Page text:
Sunday was a total wash out but come Monday the rain had cleared even if the clouds hadn’t. Neither of us particularly felt like driving anywhere so instead we struck out on foot in the direction of Cefn Drum. We’d barely got going when a Spotted Flycatcher flitted across our path in the forested section of Cwm Dulais. Unfortunately my camera was still in my rucksack so no photos, but what another great patch first especially coming so close on the back of the two Grey Partridge a couple of weeks ago. While we are on the subject we managed to accidentally flush both partridges from their usual location during our ascent, but now that the Bracken has grown up they were impossible to find once they’d landed. At least Emma got to see them this time though. The Skylarks and Meadow Pipits were again out in force along with a very decent showing of Stonechats, but a special mention should go to the two Jays who were mobbing a Buzzard above Gopa Hill. Definitely a sight I’ve not witnessed before. Passing the summit of Cefn Drum we were greeted by a Red Kite hunting and a solitary Mistle Thrush, both great excuses to pause and take in the view.
As you can see the lighting was pretty dire which was a real shame as with a blue sky the vista would have been stunning. I’ll have to go back on a brighter day. From Cefn Drum the second ‘peak’ of Twyn Tyle was soon under our belt and we found ourselves on virgin territory. For those not in the know my local patch consists mostly of open access land which means no fences, no gates and the permission to wonder pretty much wherever you please. To the north of Cefn Drum sits another great swathe of this land known as Graig Fawr, a quick study of which on the OS map reveals a series of intriguing historical sites. Many of these are old cairns created from field clearances and for navigation, along with humps and bumps in the ground that hint at a time when this exposed landscape used to be inhabited and farmed. The most impressive earthworks are reserved for the highest point in this locality where an almost circular raised ring can just about be discerned. It is recorded on the local council website as a prehistoric domestic and defensive site, but in reality we know very little about its exact age and usage. In more recent times it has been used to site a trig point which still stands today.
Following the route of St Illtyd’s walk we soon came across some vertical slabs of rock which looked particularly out of place. It turns out they are the remains of two neolithic burial chambers which would once have been covered in a mound of earth. Remarkably they were only formally discovered in the 1990’s and are now another scheduled ancient monument.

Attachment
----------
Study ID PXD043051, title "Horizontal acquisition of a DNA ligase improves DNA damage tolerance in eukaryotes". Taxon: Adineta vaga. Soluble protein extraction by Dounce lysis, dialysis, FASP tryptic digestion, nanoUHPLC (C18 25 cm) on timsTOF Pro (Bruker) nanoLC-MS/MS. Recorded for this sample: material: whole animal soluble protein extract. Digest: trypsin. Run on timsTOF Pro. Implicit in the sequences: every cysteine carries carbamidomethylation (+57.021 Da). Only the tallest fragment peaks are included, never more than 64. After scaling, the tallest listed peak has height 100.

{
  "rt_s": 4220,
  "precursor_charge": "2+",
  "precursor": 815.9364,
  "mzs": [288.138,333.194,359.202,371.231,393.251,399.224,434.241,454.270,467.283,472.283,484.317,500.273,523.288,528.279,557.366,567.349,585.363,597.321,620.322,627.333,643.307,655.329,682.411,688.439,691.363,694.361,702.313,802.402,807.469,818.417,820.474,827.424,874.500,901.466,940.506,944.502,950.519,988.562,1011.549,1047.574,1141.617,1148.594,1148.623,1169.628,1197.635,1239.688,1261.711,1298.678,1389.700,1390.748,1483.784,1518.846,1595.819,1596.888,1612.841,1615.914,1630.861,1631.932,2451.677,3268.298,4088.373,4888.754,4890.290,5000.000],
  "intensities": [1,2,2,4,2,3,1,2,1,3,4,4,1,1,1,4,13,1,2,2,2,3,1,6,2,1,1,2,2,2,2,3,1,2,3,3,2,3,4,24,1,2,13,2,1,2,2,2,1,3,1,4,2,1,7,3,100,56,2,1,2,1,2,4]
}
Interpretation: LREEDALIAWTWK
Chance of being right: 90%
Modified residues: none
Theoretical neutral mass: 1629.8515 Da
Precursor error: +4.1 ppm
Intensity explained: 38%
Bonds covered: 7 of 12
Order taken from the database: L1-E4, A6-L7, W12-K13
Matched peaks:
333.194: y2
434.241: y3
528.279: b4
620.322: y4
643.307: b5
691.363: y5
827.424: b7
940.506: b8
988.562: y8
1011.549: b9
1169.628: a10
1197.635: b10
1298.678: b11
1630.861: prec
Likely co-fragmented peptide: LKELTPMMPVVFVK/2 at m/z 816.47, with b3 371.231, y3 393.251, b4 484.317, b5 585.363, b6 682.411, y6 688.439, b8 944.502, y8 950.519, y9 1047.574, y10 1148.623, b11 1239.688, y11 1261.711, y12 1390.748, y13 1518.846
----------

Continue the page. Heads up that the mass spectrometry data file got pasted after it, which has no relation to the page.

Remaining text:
Near the bottom of Graig Fawr we made our final discovery of the day in the shape of a small area of specimen trees. Being in a landscape of predominantly open moorland they stood out like a sore thumb and were a definite indication that they had once been protected from the veracious appetites of grazing sheep. As we got nearer the remains of a stone enclosing wall could be seen and my thoughts immediately went to this being an old chapel of some sort. Exploring the insides however revealed nothing more than a stone step and a door lintel, not exactly indicative of a solidly constructed place of worship.
Through the power of Google I have been able to determine that this is in fact the site of a bungalow built in the 1920’s by a TB sufferer known locally as Byngalo Jinks. His doctors recommendation was to get plenty of fresh air and he certainly chose an ideal location for that.
Back at home my interest was suitably piqued and I started to look into just how many historical monuments/sites I have on my local patch. The results were pretty astonishing as the map below hopefully shows, and that doesn’t even include more recent developments such as the TB sufferer’s house above or the extensive coal mining remnants.
Spreading my search just a couple of miles further afield revealed even more, including a couple of sizeable forts that look like they will be well worth a visit if we ever get some decent weather again. I find it fascinating and frustrating in equal measure that we know so little about the specifics of each site. If only I had a time machine…….